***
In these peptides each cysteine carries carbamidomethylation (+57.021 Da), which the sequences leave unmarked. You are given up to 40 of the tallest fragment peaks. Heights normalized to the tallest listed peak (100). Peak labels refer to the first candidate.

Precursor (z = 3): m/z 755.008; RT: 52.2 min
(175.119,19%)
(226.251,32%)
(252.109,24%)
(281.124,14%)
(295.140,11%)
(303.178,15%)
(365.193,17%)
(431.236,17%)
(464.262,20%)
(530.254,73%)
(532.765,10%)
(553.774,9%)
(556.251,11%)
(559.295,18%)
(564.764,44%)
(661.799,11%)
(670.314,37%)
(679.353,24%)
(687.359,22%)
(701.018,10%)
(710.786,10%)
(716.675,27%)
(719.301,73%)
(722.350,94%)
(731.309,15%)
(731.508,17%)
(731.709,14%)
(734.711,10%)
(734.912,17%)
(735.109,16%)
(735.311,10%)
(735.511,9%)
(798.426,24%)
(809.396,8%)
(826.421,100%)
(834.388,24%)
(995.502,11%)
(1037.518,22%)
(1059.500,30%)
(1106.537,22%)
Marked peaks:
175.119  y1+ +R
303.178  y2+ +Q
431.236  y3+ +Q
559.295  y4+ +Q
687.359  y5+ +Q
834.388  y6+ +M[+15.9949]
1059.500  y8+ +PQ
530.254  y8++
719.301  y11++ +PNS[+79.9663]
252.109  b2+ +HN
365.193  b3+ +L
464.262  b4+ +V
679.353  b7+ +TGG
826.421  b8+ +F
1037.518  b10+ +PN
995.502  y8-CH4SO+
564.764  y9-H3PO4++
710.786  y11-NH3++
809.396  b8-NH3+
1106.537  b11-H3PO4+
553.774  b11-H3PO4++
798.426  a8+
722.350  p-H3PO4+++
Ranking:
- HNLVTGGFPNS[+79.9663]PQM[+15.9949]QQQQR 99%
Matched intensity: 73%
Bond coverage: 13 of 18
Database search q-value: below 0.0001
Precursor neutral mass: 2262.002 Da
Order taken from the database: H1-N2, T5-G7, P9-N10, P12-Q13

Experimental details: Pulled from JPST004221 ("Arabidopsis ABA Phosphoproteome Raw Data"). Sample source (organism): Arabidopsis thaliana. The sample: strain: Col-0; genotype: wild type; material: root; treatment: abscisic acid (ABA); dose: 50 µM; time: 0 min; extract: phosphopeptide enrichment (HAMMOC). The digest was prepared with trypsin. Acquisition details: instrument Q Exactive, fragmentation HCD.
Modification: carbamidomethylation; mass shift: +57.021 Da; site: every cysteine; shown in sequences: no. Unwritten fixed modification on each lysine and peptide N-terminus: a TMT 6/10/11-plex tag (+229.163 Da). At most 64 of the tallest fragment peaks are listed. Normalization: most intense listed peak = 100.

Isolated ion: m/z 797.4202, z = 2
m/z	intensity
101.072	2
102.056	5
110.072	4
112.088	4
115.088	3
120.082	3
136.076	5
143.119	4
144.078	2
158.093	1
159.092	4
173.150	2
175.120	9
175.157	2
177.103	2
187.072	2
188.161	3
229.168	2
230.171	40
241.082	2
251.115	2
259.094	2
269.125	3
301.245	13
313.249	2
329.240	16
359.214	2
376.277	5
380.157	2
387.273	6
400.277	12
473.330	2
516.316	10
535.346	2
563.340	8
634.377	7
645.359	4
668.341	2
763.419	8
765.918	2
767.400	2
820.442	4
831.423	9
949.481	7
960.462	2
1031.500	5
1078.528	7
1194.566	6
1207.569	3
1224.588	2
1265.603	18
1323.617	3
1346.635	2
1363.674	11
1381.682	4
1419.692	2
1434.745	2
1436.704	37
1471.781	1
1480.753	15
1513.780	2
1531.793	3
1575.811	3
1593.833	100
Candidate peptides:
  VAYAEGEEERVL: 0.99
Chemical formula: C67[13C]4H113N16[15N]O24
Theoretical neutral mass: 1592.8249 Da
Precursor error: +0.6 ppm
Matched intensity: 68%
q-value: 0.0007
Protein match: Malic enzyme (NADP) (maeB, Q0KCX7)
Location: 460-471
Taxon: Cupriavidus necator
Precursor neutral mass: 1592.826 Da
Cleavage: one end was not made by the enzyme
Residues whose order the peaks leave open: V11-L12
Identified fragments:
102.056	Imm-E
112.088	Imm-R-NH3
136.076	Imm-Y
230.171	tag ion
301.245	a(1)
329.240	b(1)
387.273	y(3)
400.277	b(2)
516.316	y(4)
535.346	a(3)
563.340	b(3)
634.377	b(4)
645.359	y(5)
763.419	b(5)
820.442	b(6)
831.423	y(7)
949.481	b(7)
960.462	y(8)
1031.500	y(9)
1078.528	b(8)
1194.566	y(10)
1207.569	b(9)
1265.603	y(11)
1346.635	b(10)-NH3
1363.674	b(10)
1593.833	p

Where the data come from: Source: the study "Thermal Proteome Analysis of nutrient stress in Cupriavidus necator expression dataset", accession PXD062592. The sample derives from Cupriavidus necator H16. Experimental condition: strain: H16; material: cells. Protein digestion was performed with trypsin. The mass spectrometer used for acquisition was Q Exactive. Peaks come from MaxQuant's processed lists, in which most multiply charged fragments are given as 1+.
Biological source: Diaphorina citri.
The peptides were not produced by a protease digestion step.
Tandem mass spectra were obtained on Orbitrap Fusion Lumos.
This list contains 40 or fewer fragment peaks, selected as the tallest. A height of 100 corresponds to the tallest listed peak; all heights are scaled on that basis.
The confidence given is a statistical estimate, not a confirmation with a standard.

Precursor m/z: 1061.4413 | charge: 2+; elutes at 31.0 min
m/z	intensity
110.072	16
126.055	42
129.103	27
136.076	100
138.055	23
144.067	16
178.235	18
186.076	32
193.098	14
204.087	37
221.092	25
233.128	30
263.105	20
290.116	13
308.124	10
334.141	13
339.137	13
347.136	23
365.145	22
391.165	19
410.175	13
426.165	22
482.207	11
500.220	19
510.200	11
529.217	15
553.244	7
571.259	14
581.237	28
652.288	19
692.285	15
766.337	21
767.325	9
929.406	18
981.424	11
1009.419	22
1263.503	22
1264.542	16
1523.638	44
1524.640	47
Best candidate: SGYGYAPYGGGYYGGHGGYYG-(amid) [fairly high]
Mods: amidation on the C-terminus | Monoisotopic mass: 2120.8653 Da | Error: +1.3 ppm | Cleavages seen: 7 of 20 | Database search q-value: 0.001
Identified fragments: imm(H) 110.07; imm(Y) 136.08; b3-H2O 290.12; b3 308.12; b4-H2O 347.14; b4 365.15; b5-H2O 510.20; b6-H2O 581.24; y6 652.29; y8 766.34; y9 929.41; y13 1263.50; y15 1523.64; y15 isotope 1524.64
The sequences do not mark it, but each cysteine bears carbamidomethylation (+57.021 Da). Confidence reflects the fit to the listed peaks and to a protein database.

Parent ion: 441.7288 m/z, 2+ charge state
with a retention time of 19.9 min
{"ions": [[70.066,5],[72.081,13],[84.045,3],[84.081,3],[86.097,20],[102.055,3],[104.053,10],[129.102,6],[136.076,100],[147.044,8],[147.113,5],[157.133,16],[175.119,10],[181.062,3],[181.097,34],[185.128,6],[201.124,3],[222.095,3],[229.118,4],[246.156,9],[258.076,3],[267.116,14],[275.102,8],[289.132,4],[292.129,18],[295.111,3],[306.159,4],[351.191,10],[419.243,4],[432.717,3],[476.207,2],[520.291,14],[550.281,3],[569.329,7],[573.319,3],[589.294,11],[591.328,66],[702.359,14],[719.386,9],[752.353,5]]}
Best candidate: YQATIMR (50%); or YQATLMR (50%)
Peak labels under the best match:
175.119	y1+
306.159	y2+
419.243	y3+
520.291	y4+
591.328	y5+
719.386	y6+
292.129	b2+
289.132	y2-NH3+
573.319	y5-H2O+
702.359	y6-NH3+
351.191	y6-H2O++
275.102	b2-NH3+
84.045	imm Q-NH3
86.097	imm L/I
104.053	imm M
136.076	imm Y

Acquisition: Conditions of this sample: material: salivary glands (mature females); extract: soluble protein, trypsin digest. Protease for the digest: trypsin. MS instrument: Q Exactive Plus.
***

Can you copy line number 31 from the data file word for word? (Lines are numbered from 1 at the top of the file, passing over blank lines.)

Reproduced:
(734.912,17%)